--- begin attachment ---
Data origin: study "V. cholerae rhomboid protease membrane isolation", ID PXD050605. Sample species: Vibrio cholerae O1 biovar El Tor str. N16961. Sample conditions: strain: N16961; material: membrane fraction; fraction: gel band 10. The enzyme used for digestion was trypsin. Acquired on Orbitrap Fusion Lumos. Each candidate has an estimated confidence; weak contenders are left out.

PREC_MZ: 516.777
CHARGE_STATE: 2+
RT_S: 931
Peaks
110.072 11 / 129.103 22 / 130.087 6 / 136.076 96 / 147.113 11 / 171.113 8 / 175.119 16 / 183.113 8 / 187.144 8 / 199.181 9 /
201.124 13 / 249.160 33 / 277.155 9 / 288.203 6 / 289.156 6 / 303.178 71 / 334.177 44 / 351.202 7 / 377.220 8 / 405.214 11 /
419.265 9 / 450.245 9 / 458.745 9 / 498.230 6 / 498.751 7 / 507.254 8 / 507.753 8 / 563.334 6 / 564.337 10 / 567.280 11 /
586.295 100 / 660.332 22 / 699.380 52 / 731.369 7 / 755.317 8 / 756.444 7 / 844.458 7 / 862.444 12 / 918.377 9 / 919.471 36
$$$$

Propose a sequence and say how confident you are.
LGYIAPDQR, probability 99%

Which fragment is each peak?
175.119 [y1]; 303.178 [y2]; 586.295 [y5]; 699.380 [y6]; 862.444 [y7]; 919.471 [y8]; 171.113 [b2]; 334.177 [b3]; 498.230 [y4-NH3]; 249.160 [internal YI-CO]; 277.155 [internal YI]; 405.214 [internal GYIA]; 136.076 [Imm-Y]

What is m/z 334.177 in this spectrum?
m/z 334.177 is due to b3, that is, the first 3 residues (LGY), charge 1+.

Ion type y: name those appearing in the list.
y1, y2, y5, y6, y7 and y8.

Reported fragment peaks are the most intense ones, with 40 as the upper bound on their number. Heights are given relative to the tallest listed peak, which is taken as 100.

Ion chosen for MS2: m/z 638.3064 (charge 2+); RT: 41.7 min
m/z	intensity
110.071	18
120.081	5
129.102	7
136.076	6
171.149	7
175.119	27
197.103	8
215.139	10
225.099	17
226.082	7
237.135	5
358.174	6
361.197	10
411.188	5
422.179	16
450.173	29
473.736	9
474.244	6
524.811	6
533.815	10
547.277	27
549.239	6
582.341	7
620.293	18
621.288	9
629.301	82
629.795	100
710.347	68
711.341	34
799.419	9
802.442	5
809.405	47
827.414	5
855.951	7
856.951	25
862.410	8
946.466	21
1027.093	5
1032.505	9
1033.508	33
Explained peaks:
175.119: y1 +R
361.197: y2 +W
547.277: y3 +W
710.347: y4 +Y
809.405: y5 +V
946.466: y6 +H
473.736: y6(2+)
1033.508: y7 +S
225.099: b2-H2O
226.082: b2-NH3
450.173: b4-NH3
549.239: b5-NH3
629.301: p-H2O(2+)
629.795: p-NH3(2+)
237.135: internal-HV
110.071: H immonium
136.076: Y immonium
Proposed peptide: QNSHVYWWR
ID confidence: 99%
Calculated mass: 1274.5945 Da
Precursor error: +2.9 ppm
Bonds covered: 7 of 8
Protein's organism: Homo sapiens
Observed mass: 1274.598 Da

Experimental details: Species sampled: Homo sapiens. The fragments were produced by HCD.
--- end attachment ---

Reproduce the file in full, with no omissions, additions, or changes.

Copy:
Data origin: study "V. cholerae rhomboid protease membrane isolation", ID PXD050605. Sample species: Vibrio cholerae O1 biovar El Tor str. N16961. Sample conditions: strain: N16961; material: membrane fraction; fraction: gel band 10. The enzyme used for digestion was trypsin. Acquired on Orbitrap Fusion Lumos. Each candidate has an estimated confidence; weak contenders are left out.

PREC_MZ: 516.777
CHARGE_STATE: 2+
RT_S: 931
Peaks
110.072 11 / 129.103 22 / 130.087 6 / 136.076 96 / 147.113 11 / 171.113 8 / 175.119 16 / 183.113 8 / 187.144 8 / 199.181 9 /
201.124 13 / 249.160 33 / 277.155 9 / 288.203 6 / 289.156 6 / 303.178 71 / 334.177 44 / 351.202 7 / 377.220 8 / 405.214 11 /
419.265 9 / 450.245 9 / 458.745 9 / 498.230 6 / 498.751 7 / 507.254 8 / 507.753 8 / 563.334 6 / 564.337 10 / 567.280 11 /
586.295 100 / 660.332 22 / 699.380 52 / 731.369 7 / 755.317 8 / 756.444 7 / 844.458 7 / 862.444 12 / 918.377 9 / 919.471 36
$$$$

Propose a sequence and say how confident you are.
LGYIAPDQR, probability 99%

Which fragment is each peak?
175.119 [y1]; 303.178 [y2]; 586.295 [y5]; 699.380 [y6]; 862.444 [y7]; 919.471 [y8]; 171.113 [b2]; 334.177 [b3]; 498.230 [y4-NH3]; 249.160 [internal YI-CO]; 277.155 [internal YI]; 405.214 [internal GYIA]; 136.076 [Imm-Y]

What is m/z 334.177 in this spectrum?
m/z 334.177 is due to b3, that is, the first 3 residues (LGY), charge 1+.

Ion type y: name those appearing in the list.
y1, y2, y5, y6, y7 and y8.

Reported fragment peaks are the most intense ones, with 40 as the upper bound on their number. Heights are given relative to the tallest listed peak, which is taken as 100.

Ion chosen for MS2: m/z 638.3064 (charge 2+); RT: 41.7 min
m/z	intensity
110.071	18
120.081	5
129.102	7
136.076	6
171.149	7
175.119	27
197.103	8
215.139	10
225.099	17
226.082	7
237.135	5
358.174	6
361.197	10
411.188	5
422.179	16
450.173	29
473.736	9
474.244	6
524.811	6
533.815	10
547.277	27
549.239	6
582.341	7
620.293	18
621.288	9
629.301	82
629.795	100
710.347	68
711.341	34
799.419	9
802.442	5
809.405	47
827.414	5
855.951	7
856.951	25
862.410	8
946.466	21
1027.093	5
1032.505	9
1033.508	33
Explained peaks:
175.119: y1 +R
361.197: y2 +W
547.277: y3 +W
710.347: y4 +Y
809.405: y5 +V
946.466: y6 +H
473.736: y6(2+)
1033.508: y7 +S
225.099: b2-H2O
226.082: b2-NH3
450.173: b4-NH3
549.239: b5-NH3
629.301: p-H2O(2+)
629.795: p-NH3(2+)
237.135: internal-HV
110.071: H immonium
136.076: Y immonium
Proposed peptide: QNSHVYWWR
ID confidence: 99%
Calculated mass: 1274.5945 Da
Precursor error: +2.9 ppm
Bonds covered: 7 of 8
Protein's organism: Homo sapiens
Observed mass: 1274.598 Da

Experimental details: Species sampled: Homo sapiens. The fragments were produced by HCD.